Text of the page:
High Shipping Costs Are Here to Stay, Says Bloomberg
By Henry Ren (Bloomberg) Stubbornly high shipping expenses for businesses are getting sealed into contracts for the next 12 months, forcing companies to pass the extra costs on to consumers....
By Chris Cooper and Kiyotaka Matsuda
(Bloomberg) — Nippon Yusen KK, Mitsui O.S.K. Lines Ltd. and Kawasaki Kisen Kaisha Ltd., Japan’s three largest shipping companies, agreed to merge their container operations into one company. Their shares surged.
The joint company will be set up by July 1, according to a joint statement distributed in Tokyo Monday. Combining the container line business of the three Japanese companies will create an entity that will have a market share of 7 percent, making it the world’s sixth largest, according to the firms.
The global container industry has been going through turmoil since the 2008 financial crisis brought trading to its knees. South Korea’s biggest container-shipping line Hanjin Shipping Co. filed for bankruptcy protection in August while other container lines have tried to cut costs and merge with rivals to tide over the crisis.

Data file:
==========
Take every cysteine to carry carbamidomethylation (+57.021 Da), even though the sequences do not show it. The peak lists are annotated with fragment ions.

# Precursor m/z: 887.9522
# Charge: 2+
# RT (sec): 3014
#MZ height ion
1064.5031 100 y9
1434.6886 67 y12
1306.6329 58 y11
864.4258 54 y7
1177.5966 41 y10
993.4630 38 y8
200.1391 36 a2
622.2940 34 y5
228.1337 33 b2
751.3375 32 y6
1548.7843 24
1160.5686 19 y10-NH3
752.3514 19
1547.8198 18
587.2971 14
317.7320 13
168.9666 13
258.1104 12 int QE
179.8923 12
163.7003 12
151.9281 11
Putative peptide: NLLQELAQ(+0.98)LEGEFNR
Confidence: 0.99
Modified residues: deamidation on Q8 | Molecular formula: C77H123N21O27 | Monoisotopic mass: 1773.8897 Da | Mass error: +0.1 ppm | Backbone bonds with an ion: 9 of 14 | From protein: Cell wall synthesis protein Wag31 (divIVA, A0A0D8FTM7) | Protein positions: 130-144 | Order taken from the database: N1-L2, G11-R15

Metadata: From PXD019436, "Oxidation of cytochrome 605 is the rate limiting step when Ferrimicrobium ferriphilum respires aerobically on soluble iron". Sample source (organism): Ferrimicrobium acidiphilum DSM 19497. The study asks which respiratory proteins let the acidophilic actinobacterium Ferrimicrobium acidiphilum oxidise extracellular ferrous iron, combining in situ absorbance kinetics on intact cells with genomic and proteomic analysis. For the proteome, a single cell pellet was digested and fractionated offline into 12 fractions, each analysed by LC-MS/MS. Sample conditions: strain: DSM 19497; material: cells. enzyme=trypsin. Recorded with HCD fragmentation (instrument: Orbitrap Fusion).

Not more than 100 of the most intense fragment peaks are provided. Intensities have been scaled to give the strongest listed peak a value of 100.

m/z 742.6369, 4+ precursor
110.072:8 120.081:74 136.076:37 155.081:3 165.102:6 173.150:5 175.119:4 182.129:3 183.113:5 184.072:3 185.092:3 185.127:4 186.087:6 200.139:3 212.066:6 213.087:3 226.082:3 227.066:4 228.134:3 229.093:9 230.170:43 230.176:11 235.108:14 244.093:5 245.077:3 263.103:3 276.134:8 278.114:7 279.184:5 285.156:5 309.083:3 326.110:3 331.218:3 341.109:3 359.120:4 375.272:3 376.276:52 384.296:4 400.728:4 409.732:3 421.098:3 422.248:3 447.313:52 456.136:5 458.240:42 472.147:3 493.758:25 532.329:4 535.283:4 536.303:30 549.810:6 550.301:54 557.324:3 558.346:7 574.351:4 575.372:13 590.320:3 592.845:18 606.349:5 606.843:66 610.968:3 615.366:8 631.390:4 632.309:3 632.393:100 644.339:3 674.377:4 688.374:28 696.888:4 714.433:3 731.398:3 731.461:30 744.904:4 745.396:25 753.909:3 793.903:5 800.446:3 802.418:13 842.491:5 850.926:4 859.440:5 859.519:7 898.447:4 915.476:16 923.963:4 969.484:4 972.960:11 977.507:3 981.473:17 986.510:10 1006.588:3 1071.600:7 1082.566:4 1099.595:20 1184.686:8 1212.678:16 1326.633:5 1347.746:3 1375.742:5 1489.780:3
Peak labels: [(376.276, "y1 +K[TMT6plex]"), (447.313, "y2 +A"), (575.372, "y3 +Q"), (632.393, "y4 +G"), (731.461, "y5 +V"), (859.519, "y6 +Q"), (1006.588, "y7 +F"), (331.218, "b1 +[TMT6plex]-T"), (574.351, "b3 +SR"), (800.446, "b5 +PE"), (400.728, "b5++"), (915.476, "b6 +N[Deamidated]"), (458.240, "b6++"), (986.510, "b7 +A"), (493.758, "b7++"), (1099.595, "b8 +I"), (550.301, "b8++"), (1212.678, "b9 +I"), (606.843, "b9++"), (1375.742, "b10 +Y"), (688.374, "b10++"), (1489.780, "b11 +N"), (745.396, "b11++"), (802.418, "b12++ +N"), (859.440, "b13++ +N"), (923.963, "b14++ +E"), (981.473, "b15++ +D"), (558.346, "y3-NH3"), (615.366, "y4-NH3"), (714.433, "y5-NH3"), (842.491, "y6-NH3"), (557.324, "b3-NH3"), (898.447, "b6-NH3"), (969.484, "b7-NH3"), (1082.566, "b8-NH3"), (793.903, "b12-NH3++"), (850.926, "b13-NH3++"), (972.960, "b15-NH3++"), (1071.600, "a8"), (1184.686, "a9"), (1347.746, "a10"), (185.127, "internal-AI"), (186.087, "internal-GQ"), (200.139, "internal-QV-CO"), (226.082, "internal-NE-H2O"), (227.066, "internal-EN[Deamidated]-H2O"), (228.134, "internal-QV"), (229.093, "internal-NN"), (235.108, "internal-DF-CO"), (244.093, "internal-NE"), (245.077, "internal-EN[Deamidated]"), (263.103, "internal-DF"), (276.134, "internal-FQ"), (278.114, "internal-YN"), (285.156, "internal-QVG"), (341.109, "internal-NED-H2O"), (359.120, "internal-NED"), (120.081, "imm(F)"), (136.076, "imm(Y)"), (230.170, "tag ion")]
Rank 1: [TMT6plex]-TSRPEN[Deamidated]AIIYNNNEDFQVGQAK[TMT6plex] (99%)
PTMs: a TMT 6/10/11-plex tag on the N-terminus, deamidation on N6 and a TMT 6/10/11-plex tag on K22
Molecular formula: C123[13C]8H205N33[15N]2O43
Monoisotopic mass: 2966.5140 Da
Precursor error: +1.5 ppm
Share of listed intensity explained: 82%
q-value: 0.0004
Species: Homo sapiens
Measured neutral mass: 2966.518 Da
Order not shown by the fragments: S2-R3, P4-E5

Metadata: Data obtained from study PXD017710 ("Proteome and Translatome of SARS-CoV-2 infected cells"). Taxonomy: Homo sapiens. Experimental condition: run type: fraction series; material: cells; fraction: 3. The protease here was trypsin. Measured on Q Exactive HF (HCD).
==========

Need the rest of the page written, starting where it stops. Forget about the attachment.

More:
Nippon Yusen surged as much as 9.9 percent to 222 yen in Tokyo, the biggest intraday jump since May 2013. Kawasaki Kisen jumped as much as 8.5 percent, the most since March. Mitsui OSK jumped as much as 12 percent, the most since 2008.
Helped by cheap loans, container lines worldwide have hung on even as freight rates to move goods have remained depressed. While A.P. Moeller-Maersk A/S, the world’s biggest container-shipping company, has embarked on a restructuring program, companies like Hapag-Lloyd AG and France’s CMA CGM SA have bought out smaller rivals to consolidate the industry.
–With assistance from Kyunghee Park.
© 2016 Bloomberg L.P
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